As with the Armenian Genocide, Ankara denies any formal policy of exterminating a people. In search of an audience, Ephrem traveled to Istanbul University in 2006 and quoted a Turkish poet: Separating a man from his country is like ripping his heart out of his chest.

“My grandfather didn’t come for tourism,” he said. “We were uprooted just for being there.”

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Despite failures in Turkey, genocide advocacy has gained momentum since the IAGS decision. Sweden (2010), Armenia (2013), Netherlands (2015), Germany (2016) and Syria (2020) have all officially recognized the Syrian-Aramaic plight.

Ephrem has served in the US as a regular attendee of the National Prayer Breakfast. But his main concern lies elsewhere – in the stability of the Christian communities in the Middle East. In 2015, IS overran 33 villages in Syria’s Khabour river valley, and fewer than 400 people live there today, he said. The economic crisis is fueling exodus from Lebanon, and he fears his people will eventually dissolve into the European mosaic.

It is right to acknowledge the genocide, but there is more at stake than memory.

“Is it better to forget and live as a citizen in Sweden, or cry and cry?” asked Ephrem. “If you have no future in your home country, then who are you?”

That question, said Theodora Issa, must be answered through faith and forgiveness.

“The responsibility lies with the church and the faithful,” said the Australian academic and daughter of an archpriest of the Syrian Orthodox Church of Antioch, originally from the Nineveh Plains region of Iraq. “Talking about Sayfo will help our people hold on to their identities.”

Issa carries a double burden – her mother’s family fled from the Turks; a century later, her father’s family fled ISIS. Her activism includes publishing books, attending conferences and representing her faith community on the World Council of Churches (WCC) central committee.

Last month the assembly voted not only to recognize the Syrian-Aramaic genocide as “distinguishable and separate” from the Armenian tragedy – recognized by the WCC nine years earlier – but also to work to ensure that all member churches are made aware of it.

“We recognize that these tragic events took place,” reads the official WCC resolution, “and that they must be called by their real names.”

If it had been called simply “Christian genocide” from the start, Issa says, things might have turned out differently. As it is, the standard denomination has overshadowed the suffering of Sayfo’s various Syriac-speaking communities.

That religious label, said Craig Simonian, fits the story.

“The Turkish-Ottoman leadership did not care whether a Christian was of Armenian, Greek or Assyrian descent,” said the regional director of the World Evangelical Alliance’s Peace and Reconciliation Network, an ethnic Armenian. “And given today’s denial of genocide by the Turkish government, it is vital that the atrocities committed against the Syrian-Aramaic people be recognized as a standalone recognition and not a footnote in the broader Armenian Genocide.”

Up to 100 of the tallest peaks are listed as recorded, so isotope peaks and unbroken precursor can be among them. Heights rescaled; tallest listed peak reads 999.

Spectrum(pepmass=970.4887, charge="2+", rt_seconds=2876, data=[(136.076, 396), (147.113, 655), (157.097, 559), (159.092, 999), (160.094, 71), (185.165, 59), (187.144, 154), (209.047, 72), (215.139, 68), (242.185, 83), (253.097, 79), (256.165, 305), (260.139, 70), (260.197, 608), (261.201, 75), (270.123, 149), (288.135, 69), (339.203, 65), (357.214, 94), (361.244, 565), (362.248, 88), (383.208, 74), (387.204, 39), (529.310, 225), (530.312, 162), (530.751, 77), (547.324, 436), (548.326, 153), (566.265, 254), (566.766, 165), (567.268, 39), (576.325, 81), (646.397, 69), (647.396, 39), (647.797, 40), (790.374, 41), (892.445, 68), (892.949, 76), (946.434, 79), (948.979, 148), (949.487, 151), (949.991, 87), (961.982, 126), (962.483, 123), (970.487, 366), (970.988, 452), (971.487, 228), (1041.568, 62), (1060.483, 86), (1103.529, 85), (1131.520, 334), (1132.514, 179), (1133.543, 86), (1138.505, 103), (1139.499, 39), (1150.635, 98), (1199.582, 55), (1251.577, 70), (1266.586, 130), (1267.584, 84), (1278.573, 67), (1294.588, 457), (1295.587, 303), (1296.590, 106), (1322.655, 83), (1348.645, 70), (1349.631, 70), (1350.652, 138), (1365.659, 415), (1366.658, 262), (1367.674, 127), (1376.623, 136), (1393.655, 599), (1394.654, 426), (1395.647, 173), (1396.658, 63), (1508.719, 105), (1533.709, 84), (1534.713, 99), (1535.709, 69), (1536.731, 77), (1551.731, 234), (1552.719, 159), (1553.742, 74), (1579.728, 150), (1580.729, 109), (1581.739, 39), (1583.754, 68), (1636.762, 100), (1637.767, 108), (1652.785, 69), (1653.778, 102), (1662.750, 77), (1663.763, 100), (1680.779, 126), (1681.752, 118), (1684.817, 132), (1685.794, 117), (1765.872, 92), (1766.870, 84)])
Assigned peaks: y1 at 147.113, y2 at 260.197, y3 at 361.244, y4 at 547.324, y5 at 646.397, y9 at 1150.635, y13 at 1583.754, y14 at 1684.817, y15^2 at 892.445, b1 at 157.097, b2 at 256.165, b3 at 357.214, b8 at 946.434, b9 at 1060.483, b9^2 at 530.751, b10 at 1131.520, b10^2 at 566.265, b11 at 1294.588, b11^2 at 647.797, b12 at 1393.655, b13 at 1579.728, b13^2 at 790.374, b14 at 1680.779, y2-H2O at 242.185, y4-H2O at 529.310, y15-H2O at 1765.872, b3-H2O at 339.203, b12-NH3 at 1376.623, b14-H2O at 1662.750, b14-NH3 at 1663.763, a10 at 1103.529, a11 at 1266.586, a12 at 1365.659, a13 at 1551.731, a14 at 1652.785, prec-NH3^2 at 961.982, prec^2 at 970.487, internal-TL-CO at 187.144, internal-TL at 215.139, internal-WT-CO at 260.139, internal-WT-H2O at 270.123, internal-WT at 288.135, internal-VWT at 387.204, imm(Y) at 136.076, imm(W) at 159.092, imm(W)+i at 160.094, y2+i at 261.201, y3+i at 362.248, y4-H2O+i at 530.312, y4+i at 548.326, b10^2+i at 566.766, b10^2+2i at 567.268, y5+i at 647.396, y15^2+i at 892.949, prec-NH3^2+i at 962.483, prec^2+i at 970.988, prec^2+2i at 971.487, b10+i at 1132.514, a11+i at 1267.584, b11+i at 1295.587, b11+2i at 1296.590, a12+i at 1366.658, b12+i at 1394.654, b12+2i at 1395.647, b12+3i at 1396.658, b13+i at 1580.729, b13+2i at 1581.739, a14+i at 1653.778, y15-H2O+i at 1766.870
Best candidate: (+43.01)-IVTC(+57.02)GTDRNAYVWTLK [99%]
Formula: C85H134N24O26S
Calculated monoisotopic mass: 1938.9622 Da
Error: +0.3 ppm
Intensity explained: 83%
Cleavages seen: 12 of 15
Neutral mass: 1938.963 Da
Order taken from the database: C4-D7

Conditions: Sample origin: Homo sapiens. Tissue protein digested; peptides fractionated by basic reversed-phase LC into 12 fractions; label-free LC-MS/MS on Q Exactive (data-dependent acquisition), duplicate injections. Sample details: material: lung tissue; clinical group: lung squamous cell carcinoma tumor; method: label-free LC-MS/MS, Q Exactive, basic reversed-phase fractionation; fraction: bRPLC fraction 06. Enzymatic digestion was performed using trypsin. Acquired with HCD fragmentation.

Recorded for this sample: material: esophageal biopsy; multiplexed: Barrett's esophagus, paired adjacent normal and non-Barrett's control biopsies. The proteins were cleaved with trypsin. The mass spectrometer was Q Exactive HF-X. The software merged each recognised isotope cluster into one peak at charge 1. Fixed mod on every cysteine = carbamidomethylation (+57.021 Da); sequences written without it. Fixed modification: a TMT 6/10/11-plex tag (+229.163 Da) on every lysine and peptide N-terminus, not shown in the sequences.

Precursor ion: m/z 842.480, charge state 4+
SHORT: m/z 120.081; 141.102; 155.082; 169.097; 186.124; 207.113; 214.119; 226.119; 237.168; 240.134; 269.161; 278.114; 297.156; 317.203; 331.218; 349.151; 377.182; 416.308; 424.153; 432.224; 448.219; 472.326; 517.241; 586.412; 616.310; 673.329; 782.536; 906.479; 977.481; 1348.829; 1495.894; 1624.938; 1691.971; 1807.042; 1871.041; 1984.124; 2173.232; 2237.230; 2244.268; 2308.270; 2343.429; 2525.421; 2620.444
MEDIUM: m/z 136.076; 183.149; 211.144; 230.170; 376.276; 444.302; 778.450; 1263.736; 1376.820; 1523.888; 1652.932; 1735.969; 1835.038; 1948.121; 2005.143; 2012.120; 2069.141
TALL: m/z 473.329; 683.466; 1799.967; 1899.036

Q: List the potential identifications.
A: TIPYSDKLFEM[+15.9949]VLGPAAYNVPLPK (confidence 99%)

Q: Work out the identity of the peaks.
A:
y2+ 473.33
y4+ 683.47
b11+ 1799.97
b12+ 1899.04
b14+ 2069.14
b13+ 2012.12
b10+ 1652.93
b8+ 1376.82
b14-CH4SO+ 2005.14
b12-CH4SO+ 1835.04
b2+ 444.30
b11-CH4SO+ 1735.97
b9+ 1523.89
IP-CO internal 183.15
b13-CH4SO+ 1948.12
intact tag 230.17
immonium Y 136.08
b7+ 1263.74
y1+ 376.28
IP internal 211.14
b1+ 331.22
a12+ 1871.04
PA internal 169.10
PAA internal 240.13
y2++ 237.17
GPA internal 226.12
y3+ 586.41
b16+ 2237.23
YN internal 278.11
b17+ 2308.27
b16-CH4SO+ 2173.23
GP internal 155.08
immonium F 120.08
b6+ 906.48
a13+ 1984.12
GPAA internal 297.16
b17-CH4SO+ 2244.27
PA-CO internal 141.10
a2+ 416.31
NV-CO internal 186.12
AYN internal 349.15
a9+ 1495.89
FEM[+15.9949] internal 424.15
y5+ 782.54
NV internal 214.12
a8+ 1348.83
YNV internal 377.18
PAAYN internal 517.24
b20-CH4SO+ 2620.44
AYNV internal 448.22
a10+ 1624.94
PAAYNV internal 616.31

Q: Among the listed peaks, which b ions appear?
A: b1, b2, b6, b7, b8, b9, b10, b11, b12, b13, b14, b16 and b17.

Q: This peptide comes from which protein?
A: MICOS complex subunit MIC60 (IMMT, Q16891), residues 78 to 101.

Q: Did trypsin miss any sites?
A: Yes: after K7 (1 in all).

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Without denying the massacres, other Armenians say Sayfo lacked the clear political agenda that marked the extermination of Armenians. As such, it falls short of the standard of official “genocide.”

Armenians commemorate April 24 as the beginning of the 1915 genocide. As a distinction, Bali indicated that the Holy Synod of his church fixed June 15 instead. It marks the approximate date that two bishops were killed in the monastery-laden region of Tur Abdin, which translates to “Mountain of the Servants of God.”

And since their capture in Syria in 2013, two Syrian-born Orthodox bishops remain missing to this day. Sayfo, his denial and continued atrocities against the community may lead to hostility from many.

“For me as a Christian, it is outrageous to hear members of my community, particularly the elderly, indiscriminately cursing Kurds and Turks as people who simply cannot be trusted,” wrote Amill Gorgis, editor of The Persecution and Extermination in Tur Abdin, 1915, which narrates the gospel story of Nusaybin above. “Why are we like this? Aren’t we used to learning and hearing the gospel texts that say love your enemies and pray for those who persecute you?”

The compendium, he wrote, is an attempt to understand the source of that pain.

Many sources stressed that Sayfo is not out for revenge. Tens of thousands of Syriac Aramaic people now live relatively peacefully in Turkey while the Assyrian Church of the East is moving its patriarchal headquarters back to Iraqi Kurdistan.

Sayfo can never bring our ancestors back, said Bali. And it’s not about reconciliation because the original killers can’t be identified. At stake is the truth and a gash.

Jesus healed the bleeding woman, he said. But before the miracle, he asked her story and let her share her pain. The same is necessary today for the Syrian-Aramaic peoples – in recognition of their genocide.

“We as Christians need to forgive for the sake of our healing,” Bali said. “It’s not true forgiveness if we just keep it to ourselves.”